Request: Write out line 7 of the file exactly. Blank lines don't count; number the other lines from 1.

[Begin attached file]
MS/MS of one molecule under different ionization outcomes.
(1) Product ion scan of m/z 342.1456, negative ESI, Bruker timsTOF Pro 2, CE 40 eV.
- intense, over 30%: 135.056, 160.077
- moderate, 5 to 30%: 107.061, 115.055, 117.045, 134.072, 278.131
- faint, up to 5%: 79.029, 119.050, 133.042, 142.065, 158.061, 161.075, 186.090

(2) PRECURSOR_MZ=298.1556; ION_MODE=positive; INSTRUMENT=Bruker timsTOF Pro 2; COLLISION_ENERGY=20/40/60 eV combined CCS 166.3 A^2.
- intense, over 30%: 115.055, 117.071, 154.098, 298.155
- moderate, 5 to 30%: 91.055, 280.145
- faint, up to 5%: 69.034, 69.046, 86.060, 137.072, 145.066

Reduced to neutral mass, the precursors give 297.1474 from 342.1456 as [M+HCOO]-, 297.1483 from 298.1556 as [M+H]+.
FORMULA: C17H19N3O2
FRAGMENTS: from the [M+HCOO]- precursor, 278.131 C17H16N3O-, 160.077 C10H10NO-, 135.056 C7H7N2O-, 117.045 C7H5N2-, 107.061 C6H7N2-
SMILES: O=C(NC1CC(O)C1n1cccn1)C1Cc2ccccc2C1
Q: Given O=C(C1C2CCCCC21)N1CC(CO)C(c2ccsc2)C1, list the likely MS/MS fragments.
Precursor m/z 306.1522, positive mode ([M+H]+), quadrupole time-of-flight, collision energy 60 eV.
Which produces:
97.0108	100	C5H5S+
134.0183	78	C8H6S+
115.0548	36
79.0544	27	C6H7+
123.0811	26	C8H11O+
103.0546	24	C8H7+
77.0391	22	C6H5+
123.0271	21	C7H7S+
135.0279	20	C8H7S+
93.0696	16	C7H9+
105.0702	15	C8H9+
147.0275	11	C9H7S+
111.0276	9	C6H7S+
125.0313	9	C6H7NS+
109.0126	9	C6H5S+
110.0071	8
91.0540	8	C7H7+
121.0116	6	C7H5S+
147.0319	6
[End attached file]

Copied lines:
- intense, over 30%: 115.055, 117.071, 154.098, 298.155